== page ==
It is important to recognize first of all that the teachings of Frederick List have nothing to do with modern German protectionism. List did not advocate tariffs for agricultural products. He asked for protection of infant industries. In doing this he underrated the competitive power of contemporary German manufacturing. Even in those days, in the early 1840’s, German industrial production was already much stronger than List believed. Thirty to forty years later it was paramount on the European continent and could very successfully compete on the world market. List’s doctrines played an important role in the evolution of protectionism in Eastern Europe and in Latin America. But the German supporters of protectionism were not justified in referring to List. He did not unconditionally reject free trade; he advocated protection of manufacturing only for a period of transition, and he nowhere suggested protection for agriculture. List would have violently opposed the trend of German foreign-trade policy of the last sixty-five years.
The representative literary champion of modern German protectionism was Adolf Wagner. The essence of his teachings is this: All countries with an excess production of foodstuffs and raw materials are eager to develop domestic manufacturing and to bar access to foreign manufactures; the world is on the way to economic self-sufficiency for each nation. In such a world what will be the fate of those nations which can neither feed nor clothe their citizens out of domestic foodstuffs and raw materials? They are doomed to starvation.
Adolf Wagner was not a keen mind. He was a poor economist. The same is true of his partisans. But they were not so dull as to fail to recognize that protection is not a panacea against the dangers which they depicted. The remedy they recommended was conquest of more space—war. They asked for protection of German agriculture in order to encourage production on the poor soil of the country, because they wanted to make Germany independent of foreign supplies of food for the impending war. Import duties for food were in their eyes a short-run remedy only, a measure for a period of transition. The ultimate remedy was war and conquest.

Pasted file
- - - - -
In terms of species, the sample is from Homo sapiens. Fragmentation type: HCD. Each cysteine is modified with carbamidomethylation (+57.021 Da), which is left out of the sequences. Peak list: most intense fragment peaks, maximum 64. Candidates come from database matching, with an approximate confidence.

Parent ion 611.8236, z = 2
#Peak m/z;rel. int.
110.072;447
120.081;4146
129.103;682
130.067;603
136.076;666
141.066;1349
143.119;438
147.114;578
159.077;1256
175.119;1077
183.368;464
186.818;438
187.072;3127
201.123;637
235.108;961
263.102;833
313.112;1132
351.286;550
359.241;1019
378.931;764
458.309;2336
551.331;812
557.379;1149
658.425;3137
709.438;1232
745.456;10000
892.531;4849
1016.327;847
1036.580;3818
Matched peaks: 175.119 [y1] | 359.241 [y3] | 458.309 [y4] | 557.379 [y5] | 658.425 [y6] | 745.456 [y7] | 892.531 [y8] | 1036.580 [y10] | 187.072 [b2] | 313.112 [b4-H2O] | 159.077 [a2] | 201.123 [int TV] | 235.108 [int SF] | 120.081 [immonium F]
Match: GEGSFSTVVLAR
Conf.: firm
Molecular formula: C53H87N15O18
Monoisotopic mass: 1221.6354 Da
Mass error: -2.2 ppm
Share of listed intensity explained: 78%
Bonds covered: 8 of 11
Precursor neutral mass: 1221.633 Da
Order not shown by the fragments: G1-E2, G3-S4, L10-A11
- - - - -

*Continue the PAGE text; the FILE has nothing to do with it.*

It would be wrong, however, to assume that the incentive to Germany’s embarking upon protectionism was a propensity to wage war. Wagner, Schmoller, and the other socialists of the chair, in their lectures and seminars, long preached the gospel of conquest. But before the end of the ’nineties they did not dare to propagate such views in print. Considerations of war economy, moreover, could justify protection only for agriculture; they were not applicable in the case of protection for the processing industries. The military argument of war preparedness did not play an important role in the protection of Germany’s industrial production.
The main motive for the tariff on manufactures was the Sozialpolitik. The pro-labor policy raised the domestic costs of production and made it necessary to safeguard the policy’s short-run effects. Domestic prices had to be raised above the world market level in order to escape the dilemma of either lower money wages or a restriction of exports and increase of unemployment. Every new progress of the Sozialpolitik, and every successful strike, disarranged conditions to the disadvantage of the German enterprises and made it harder for them to outdo foreign competitors both on the domestic and on the foreign markets. The much glorified Sozialpolitik was only possible within an economic body sheltered by tariffs.